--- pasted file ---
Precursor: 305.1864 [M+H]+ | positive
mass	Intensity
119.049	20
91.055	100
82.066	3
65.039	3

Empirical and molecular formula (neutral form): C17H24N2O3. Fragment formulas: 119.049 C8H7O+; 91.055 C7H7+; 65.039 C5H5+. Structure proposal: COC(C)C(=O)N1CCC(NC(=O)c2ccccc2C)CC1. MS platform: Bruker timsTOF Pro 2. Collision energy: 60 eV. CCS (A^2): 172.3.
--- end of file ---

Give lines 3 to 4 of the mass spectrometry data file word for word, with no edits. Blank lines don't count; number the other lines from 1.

119.049	20
91.055	100